What You Should Know About Whistleblower Protections and the False Claims Act

Society has an incentive to protect those brave enough to stand up and point out wrongdoing within organizations for the betterment of others. One of the ways this is done in the United States legal system is through whistle blower protections.

What Are Whistleblower Protections?

A whistle blower is a person within an organization, such as a company or a governmental body, that alerts authorities and others like the media of wrongdoing or corruption within that institution.

Without legal protections, such brave citizens are at risk of facing reprisal or discrimination. This often includes workplace retaliation against that employee. The employee may be fired or demoted. In other cases, the worker may be denied promotions and raises that would have been given to other employees in the same position who had not reported illegal or unethical practices. Other cases of reprisal are more subtle. For example, the employee in question may be excluded from new projects or sent significantly less work.

Whistle blower protections exist to protect corporate employees and government workers who face this kind of discrimination for being brave enough to come forward about wrongdoing for the greater good.

The False Claims Act and Qui Tam Actions

There are specific parts of the US legal code that specifically allow for the act of whistle blowing without reprisal. One of these protections is included in the False Claims Act. The False Claims Act was originally signed into law by Abraham Lincoln to penalize those that defraud the federal government. It was later modified specifically to include whistle blower protections.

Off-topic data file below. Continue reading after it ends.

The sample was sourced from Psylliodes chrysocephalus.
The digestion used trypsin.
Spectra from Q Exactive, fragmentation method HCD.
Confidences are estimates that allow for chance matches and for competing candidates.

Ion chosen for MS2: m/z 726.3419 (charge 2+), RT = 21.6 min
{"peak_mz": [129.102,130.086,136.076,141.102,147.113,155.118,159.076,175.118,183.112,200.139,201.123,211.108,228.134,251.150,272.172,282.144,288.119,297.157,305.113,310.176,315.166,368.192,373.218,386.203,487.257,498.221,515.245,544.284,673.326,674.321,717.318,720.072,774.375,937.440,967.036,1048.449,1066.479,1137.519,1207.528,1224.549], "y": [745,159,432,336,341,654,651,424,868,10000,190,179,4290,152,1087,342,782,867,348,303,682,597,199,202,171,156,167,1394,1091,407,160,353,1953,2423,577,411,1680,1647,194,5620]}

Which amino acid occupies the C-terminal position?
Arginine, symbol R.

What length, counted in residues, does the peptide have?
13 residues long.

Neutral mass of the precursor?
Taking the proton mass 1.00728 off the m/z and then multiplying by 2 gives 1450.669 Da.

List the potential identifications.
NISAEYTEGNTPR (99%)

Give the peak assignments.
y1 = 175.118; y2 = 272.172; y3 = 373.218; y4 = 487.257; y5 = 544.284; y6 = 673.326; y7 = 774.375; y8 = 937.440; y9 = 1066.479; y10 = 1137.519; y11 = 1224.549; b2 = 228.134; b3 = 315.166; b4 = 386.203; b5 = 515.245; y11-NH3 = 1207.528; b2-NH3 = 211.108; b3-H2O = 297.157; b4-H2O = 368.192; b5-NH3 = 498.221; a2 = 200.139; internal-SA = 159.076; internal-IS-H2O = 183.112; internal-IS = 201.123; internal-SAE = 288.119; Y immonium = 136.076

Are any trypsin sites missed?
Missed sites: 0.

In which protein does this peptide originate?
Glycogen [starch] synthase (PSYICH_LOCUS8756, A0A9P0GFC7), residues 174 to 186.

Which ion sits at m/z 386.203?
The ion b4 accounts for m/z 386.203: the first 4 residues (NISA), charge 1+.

These provisions are known as qui tam, an abbreviation of a Latin phrase outlining the legal concept of an individual suing on behalf of the government. These qui tam provisions provide attorneys and regular citizens with the ability to sue another party on behalf of the federal government if it is believed that party is defrauding the government.

The law also allows those that seek a qui tam action to obtain some of the monetary penalty if that defendant is found guilty in court. This gives regular citizens a stronger incentive to sue on behalf of the government. Most often, these are cases against organizations who do business with the federal government such as healthcare companies, universities, government contractors and programs set up to spend funds allocated by congress.

When a qui tam writ is filed, the federal government may or may not decide to join the lawsuit with the plaintiff. A plaintiff suing on behalf of the government can expect to win 15 to 25 percent of the awarded penalty. If the government decides not to join the case, this amount can be as high as 30 percent. These cases are rarer, however, since the government only joins stronger cases.

How a Whistleblower Law Firm Can Help

One way a law firm that has experience in protecting whistleblowers can help is by determining whether or not a case is likely to be successful in court. If a case is deemed to be a strong one, it will be pursued and the attorneys involved will probably be paid on a contingent basis. This means they will not charge for their services unless the lawsuit is won. If the government decides to be added as a party to the suit, the chances of winning go up exponentially.

To make the determination of whether or not a suit will be successful, the law firm in question will perform an investigation of the matter and determine based on the evidence available whether or not the case has significant merit. This is why the use of a law firm with substantial experience in whistleblower cases is important. A person considering filing this kind of lawsuit should pick a law firm with a good track record of working with the government to win these kinds of lawsuits.